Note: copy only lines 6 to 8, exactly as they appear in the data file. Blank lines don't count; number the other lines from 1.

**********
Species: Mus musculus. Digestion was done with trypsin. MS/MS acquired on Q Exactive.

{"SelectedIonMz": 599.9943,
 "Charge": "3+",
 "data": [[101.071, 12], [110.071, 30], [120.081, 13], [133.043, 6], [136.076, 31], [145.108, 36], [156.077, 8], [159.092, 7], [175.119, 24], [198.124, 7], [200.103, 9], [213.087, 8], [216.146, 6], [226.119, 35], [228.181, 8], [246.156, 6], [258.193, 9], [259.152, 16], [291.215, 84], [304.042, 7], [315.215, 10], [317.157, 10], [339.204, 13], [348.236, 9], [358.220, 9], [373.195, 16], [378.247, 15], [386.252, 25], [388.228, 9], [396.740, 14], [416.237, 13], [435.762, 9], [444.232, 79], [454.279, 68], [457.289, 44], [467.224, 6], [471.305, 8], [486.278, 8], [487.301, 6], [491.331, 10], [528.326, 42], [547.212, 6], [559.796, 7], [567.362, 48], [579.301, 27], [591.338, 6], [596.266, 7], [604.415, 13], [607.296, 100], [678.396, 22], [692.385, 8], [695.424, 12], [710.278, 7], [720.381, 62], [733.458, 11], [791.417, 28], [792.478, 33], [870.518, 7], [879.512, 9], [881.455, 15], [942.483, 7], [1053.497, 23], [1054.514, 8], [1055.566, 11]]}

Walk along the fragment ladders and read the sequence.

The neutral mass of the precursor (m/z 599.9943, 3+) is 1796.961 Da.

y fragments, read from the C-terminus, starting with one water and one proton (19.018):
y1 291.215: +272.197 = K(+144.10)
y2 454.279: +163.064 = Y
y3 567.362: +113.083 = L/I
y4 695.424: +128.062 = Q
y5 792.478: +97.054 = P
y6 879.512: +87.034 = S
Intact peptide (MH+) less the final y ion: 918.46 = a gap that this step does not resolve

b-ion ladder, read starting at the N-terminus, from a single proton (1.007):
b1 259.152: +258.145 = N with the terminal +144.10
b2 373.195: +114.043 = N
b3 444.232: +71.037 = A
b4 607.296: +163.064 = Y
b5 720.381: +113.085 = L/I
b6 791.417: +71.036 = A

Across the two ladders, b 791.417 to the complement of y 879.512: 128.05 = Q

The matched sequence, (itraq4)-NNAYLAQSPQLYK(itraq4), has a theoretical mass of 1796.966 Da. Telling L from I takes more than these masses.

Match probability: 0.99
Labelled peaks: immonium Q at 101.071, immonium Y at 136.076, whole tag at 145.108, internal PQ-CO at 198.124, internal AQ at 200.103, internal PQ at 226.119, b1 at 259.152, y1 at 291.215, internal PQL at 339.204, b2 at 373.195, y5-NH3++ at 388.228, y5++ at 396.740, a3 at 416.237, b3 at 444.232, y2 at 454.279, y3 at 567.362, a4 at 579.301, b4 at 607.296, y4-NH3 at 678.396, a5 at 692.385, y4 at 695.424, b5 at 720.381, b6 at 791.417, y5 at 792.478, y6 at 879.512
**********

The neutral mass of the precursor (m/z 599.9943, 3+) is 1796.961 Da.

y fragments, read from the C-terminus, starting with one water and one proton (19.018):
y1 291.215: +272.197 = K(+144.10)